The National Collegiate Athletic Association announced on Monday that it is relocating all seven previously awarded championship events out of North Carolina during the 2016-17 academic year due to concerns over House Bill 2, the state’s anti-trans bathroom bill passed by republican legislators that it says violates the civil rights of lesbian, gay, bisexual and transgender people.
The association says the decision by its board of governors is based on “the cumulative actions taken by the state concerning civil rights protections” that conflicted with the N.C.A.A’s commitment to “fairness and inclusion.”
“Fairness is about more than the opportunity to participate in college sports, or even compete for championships,” Mark Emmert, the N.C.A.A. president, said in a statement. “We believe in providing a safe and respectful environment at our events and are committed to providing the best experience possible for college athletes, fans and everyone taking part in our championships.”
Today’s move by the N.C.A.A. comes just 5 months after the association’s board of governors approved a new anti-discrimination process for championship bids – a move largely championed by LGBT sports civil rights group, Athlete Ally. It also comes less than two months after the National Basketball Association announced that it has decided to move next February’s All-Star Game from Charlotte as a protest over HB2.
“The NCAA’s decision to move their championship games out of North Carolina is groundbreaking and sets an example for every other sporting body to follow. If athletic communities believe in the principles of respect and equal treatment for their LGBT fans, athletes and administrators, then championship events should only be awarded to those states and cities that reflect those values.” said Hudson Taylor, Executive Director of Athlete Ally.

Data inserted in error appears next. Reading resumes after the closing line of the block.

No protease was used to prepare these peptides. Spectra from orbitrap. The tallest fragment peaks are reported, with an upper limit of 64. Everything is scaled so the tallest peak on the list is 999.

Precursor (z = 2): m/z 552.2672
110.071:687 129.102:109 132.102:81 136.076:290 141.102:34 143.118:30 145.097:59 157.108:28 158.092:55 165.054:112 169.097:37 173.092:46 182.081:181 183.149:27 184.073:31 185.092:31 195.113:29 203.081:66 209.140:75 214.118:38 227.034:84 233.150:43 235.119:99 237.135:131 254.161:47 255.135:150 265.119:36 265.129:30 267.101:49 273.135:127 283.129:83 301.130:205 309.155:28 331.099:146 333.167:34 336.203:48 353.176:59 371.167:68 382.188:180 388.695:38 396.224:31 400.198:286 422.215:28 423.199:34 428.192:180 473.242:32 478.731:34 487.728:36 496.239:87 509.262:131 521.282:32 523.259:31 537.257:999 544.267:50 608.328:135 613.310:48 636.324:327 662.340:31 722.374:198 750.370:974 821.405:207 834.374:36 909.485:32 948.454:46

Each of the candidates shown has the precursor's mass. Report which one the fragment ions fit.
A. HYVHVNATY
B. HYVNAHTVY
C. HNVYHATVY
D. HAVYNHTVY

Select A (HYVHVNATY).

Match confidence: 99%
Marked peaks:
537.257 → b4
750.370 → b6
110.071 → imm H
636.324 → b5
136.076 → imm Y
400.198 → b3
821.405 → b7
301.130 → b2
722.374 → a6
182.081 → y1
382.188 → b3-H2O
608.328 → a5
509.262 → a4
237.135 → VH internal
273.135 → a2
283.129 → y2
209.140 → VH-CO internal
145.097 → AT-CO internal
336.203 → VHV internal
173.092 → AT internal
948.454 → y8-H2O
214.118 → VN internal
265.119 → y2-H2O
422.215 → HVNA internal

Sports associations are not alone in their disgust over the states bathroom bill, a number of music performers and entertainers have canceled shows in the state, including Bruce Springsteen, Ringo Starr and Itzhak Perlman. Businesses have also been vocal about their opposition to HB2. Earlier this spring, PayPal scrapped a plan to build a new operations facility in Charlotte. Apple, among other large tech firms such as Facebook and Google have also spoken out in opposition the the new law.
Popular musician, Ciara and famed football player Russell Wilson announced last month that they decided to move their wedding out of North Carolina over the anti-trans bathroom bill.
The N.C.A.A. said on Monday that the situation in North Carolina is unique in that the laws passed there bar transgender people from using public restrooms that correspond to their gender identity and allow government officials to refuse to provide services to LGBT people.
The N.C.A.A. also criticized the part of North Carolina’s House Bill 2 that forbids local municipalities from passing their own anti-discrimination laws that include sexual orientation or gender identity.
Five states and a number of cities have passed laws that bar public employees and representatives of public institutions from traveling to North Carolina, which the sports association said could be interpreted to include student athletes and university athletics staff members.
The following N.C.A.A. events are being moved from North Carolina:
2016 Division I women’s soccer championship, College Cup (Cary), Dec. 2 and 4.
2016 Division III men’s and women’s soccer championships (Greensboro), Dec. 2 and 3.
2017 Division I men’s basketball championship, first and second rounds (Greensboro), March 17 and 19.
2017 Division I women’s golf championships, regional (Greenville), May 8 to 10.
2017 Division III men’s and women’s tennis championships (Cary), May 22 to 27.
2017 Division I women’s lacrosse championship (Cary), May 26 and 28.
2017 Division II baseball championship (Cary), May 27 to June 3.